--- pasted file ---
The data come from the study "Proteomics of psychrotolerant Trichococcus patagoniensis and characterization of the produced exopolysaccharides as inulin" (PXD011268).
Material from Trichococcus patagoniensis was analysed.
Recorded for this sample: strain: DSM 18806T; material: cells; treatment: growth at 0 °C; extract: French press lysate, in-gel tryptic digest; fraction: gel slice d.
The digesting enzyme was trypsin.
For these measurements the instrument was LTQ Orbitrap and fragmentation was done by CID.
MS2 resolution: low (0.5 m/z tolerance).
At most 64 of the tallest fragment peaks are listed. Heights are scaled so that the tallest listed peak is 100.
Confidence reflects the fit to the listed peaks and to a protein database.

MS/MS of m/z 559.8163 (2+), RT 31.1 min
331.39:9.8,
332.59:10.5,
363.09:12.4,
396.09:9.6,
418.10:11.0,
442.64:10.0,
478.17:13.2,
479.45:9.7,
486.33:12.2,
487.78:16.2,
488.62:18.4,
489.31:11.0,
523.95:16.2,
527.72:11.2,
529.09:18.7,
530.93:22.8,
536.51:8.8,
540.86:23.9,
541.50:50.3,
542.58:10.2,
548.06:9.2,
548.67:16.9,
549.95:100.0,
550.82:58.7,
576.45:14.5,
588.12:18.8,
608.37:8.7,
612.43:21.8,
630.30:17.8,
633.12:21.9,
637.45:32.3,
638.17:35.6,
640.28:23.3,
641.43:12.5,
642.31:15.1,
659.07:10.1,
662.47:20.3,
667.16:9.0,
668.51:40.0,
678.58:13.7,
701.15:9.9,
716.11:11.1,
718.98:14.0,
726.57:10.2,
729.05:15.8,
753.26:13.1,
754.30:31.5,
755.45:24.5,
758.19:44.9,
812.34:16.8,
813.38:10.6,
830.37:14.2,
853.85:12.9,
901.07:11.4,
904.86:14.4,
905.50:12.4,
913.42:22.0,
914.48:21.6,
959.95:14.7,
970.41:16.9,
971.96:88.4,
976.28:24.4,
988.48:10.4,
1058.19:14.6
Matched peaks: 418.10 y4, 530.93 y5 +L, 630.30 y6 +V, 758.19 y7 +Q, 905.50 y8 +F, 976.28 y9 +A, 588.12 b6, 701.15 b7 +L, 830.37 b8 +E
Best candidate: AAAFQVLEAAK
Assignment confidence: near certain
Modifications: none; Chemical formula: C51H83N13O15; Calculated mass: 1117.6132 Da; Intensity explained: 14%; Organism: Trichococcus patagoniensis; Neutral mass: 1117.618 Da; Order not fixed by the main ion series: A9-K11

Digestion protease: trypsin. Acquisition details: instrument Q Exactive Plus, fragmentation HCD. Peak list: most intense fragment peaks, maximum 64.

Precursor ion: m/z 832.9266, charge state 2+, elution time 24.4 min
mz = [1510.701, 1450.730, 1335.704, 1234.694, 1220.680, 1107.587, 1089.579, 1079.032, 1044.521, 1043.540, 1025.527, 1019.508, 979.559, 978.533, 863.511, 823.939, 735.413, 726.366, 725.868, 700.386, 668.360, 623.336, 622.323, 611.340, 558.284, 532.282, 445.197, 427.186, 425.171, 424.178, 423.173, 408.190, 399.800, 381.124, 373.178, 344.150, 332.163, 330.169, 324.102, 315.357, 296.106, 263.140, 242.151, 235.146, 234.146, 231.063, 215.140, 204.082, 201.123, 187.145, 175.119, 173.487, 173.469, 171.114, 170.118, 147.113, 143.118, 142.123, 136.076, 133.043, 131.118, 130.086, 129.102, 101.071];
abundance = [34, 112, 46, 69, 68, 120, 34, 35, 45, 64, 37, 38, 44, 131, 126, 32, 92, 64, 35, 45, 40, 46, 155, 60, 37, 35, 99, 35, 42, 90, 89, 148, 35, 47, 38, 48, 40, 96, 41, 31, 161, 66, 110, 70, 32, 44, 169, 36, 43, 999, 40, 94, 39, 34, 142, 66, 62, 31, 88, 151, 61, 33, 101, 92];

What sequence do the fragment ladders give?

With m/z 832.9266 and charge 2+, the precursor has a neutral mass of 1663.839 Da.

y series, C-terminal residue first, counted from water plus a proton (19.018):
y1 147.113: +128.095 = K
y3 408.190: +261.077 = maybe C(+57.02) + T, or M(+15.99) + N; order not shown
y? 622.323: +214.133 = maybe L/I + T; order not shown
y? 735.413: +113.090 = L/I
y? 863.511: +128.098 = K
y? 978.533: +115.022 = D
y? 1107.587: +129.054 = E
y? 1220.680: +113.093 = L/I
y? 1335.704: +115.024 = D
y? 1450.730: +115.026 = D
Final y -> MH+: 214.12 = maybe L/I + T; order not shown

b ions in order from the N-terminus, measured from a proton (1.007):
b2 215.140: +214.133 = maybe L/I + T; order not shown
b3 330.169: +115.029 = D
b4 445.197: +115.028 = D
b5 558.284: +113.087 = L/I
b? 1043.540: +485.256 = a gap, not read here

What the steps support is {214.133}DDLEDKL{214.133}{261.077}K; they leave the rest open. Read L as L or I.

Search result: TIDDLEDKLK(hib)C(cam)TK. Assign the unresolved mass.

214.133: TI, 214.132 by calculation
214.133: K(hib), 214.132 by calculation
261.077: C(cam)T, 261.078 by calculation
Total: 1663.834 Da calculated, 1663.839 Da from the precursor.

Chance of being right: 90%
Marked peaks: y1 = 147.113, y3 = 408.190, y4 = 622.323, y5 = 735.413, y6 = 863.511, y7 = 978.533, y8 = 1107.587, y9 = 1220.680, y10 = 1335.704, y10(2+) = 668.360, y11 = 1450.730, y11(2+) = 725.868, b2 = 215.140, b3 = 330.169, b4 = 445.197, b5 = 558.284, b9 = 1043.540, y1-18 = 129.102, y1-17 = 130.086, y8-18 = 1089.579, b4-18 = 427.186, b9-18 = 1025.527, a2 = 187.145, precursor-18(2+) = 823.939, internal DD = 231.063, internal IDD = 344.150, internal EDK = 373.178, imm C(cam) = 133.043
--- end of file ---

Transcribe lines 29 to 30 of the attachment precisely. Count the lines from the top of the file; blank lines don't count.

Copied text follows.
542.58:10.2,
548.06:9.2,